Author
Ironghost
Date
2006-06-01T09:19:46-06:00
ID
66360
Comment

Iron, I should say that I abstained from the voting on Erik Fleming. Still, record-to-record, man-to-man, I believe our team made the right choices. I so wanted to be more impressed by Chuck Espy, but he just did not pull it off and came across to me as being afraid to offend his Republican supporters. That is, I don't know whether he was being truthful or not about his views. His answers in our interview were very disappointing. And when you put up what he was offering against Thompson's seniority, and his frankness on his views, it just couldn't stand up.

Author
DonnaLadd
Date
2006-06-01T09:42:37-06:00
ID
66361
Comment

I can't agree with the reasoning that because Bennie is on the Homeland Security Comm. everything will be fine. It sounds like he's still following what the Democratic Committee tells him to do. Why can't the Republicans run someone against Bennie? Some of us stuck in his district aren't afraid of a Republican.

Author
Ironghost
Date
2006-06-01T10:07:33-06:00
ID
66362
Comment

No one said anything about fine. And "seniority" is about more than that committee. The Republicans are running someone, no?

Author
DonnaLadd
Date
2006-06-01T10:11:22-06:00
ID
66363
Comment

Frank Melton is psychotic, in my humble medical opinion. I've said that now for months. If not psychotic, he suffers from either a narcissistic personality disorder, a histrionic personality disorder, a borderline personality disorder, or a sociopathic personality disorder with paranoid ideation. Don't screw with Frank. He'll take you out, and you'll find yourself dead. HDM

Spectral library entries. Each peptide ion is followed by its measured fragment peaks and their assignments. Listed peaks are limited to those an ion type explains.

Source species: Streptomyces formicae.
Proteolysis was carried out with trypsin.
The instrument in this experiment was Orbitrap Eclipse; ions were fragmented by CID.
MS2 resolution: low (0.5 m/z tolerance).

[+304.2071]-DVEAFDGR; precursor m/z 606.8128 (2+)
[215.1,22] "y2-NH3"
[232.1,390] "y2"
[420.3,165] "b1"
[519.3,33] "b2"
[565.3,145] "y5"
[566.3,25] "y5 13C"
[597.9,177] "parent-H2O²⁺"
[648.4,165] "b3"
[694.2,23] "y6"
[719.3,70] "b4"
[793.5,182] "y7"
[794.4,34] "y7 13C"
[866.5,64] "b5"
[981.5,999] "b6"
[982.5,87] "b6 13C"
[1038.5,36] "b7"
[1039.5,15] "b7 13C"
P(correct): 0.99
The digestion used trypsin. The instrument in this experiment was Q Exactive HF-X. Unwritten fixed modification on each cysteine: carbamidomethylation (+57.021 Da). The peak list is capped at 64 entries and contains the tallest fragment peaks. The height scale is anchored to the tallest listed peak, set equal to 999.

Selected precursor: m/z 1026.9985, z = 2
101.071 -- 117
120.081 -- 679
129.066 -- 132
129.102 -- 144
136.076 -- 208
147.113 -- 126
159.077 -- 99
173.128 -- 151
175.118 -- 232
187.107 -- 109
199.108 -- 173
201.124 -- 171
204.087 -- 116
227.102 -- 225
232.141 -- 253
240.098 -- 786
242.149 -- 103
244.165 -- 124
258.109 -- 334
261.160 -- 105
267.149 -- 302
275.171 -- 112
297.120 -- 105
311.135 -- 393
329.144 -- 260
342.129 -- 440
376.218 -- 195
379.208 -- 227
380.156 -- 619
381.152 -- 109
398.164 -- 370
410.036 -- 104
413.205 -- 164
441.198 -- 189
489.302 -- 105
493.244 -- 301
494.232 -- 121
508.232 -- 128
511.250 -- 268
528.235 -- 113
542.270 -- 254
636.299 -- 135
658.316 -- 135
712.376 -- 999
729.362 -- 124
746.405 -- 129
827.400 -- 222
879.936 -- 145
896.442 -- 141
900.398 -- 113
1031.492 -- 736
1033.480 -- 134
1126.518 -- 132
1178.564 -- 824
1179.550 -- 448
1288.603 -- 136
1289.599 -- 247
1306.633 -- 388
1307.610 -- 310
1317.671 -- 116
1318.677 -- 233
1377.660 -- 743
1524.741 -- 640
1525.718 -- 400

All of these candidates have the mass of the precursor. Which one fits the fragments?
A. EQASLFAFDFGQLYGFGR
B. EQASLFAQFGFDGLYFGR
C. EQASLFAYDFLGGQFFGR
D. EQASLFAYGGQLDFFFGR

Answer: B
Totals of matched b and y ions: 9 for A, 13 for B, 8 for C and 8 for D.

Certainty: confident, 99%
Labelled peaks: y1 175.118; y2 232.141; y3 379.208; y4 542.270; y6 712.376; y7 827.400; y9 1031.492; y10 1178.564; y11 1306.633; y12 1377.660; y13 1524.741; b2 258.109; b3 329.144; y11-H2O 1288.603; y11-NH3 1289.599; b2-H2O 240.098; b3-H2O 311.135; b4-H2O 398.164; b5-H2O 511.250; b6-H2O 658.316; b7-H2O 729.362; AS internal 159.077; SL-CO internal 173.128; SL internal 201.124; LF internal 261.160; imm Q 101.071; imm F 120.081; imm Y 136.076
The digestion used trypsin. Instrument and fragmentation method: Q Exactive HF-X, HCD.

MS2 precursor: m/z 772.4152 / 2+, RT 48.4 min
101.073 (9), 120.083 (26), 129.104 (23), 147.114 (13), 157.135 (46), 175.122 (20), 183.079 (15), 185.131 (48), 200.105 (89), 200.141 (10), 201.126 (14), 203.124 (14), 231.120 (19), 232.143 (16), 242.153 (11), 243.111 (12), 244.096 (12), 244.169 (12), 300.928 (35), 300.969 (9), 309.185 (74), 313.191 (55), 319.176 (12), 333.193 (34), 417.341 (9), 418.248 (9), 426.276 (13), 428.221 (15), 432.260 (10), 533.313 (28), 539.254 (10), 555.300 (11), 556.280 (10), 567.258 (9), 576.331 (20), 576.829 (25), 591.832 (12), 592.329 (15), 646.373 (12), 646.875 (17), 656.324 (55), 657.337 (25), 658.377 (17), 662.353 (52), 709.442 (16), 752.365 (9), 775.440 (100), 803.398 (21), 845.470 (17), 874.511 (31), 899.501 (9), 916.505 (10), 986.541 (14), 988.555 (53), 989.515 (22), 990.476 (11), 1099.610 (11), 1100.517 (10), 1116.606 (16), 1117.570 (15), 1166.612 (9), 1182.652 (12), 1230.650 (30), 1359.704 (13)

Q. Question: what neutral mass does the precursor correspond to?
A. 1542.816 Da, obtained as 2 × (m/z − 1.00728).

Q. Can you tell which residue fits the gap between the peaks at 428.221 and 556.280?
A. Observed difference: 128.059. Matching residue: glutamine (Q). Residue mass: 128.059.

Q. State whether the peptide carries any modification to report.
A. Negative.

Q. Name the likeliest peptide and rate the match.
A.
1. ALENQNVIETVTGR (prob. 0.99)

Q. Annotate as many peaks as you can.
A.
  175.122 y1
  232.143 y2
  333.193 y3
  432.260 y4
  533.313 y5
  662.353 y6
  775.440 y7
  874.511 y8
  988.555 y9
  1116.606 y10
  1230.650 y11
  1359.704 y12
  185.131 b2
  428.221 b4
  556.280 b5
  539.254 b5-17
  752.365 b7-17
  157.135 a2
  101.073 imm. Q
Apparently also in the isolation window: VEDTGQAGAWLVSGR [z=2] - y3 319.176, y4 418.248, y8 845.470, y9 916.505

Author
HDMatthias, MD
Date
2006-06-03T11:41:00-06:00
ID
66364
Comment

Ironghost, the Republicans are running Mayor Yvonne Brown. She's a good candidate, and the state Republican Party apparatus--the institutional part of it, anyway--has been making a point of saying something to the effect of "Don't cross over and vote for Espy; save your powder and elect a real Republican rather than this donkey in elephant's clothing." Personally, I see Espy as more of an elephant in donkey's clothing, but either way he really shouldn't be in the race. Thompson-Brown is a race I'm much happier with. Thompson is my favorite member of the Mississippi delegation in either house, by far, but with Brown we would get a black Republican and a woman in our delegation. She's also progressive on a good number of issues--affirmative action, raising the minimum wage, etc. Yeah, she's not pro-choice (at least as far as I know), but then neither is Espy... Cheers, TH

Author
Tom Head
Date
2006-06-03T23:15:32-06:00
ID
66365
Comment

Yeah, but how many people in the delta will vote for a Republican, regardless of color or gender? Less than 49%, to be honest. It's like Jackson. No Republican will ever win an election here.

Author
Ironghost
Date
2006-06-04T14:44:26-06:00
ID
66366
Comment

Never say never, iron. The parties change, and in short periods of time. And the truth is, Republicans could do just fine here if they would lose the racist and xenophobic rhetoric that is rampant on conservative air- and blogwaves. I'm not sure that the GOP might not again be the party of progressive, as well non-white, Mississippians, especially with what the Democrats are doing here. However, it will not be the grand old party of Haley Barbour, Larry Nesbit, George Bush, Larry Nesbit, Wilson Carroll, et al. There's some growing up to do first. And there are progressive Republicans here ready to do it. They just get drowned out, too, by the dumb-a$$ radical-right crowd that tries to call anybody a "liberal" (to them meaning commie or something else equally as stupid) who dares to have an independent thought or question one of their buddies. I wouldn't write off Republicans in Mississippi just yet. They may well be back around for another pass once they boot these fearmongering dinosaurs from from midst.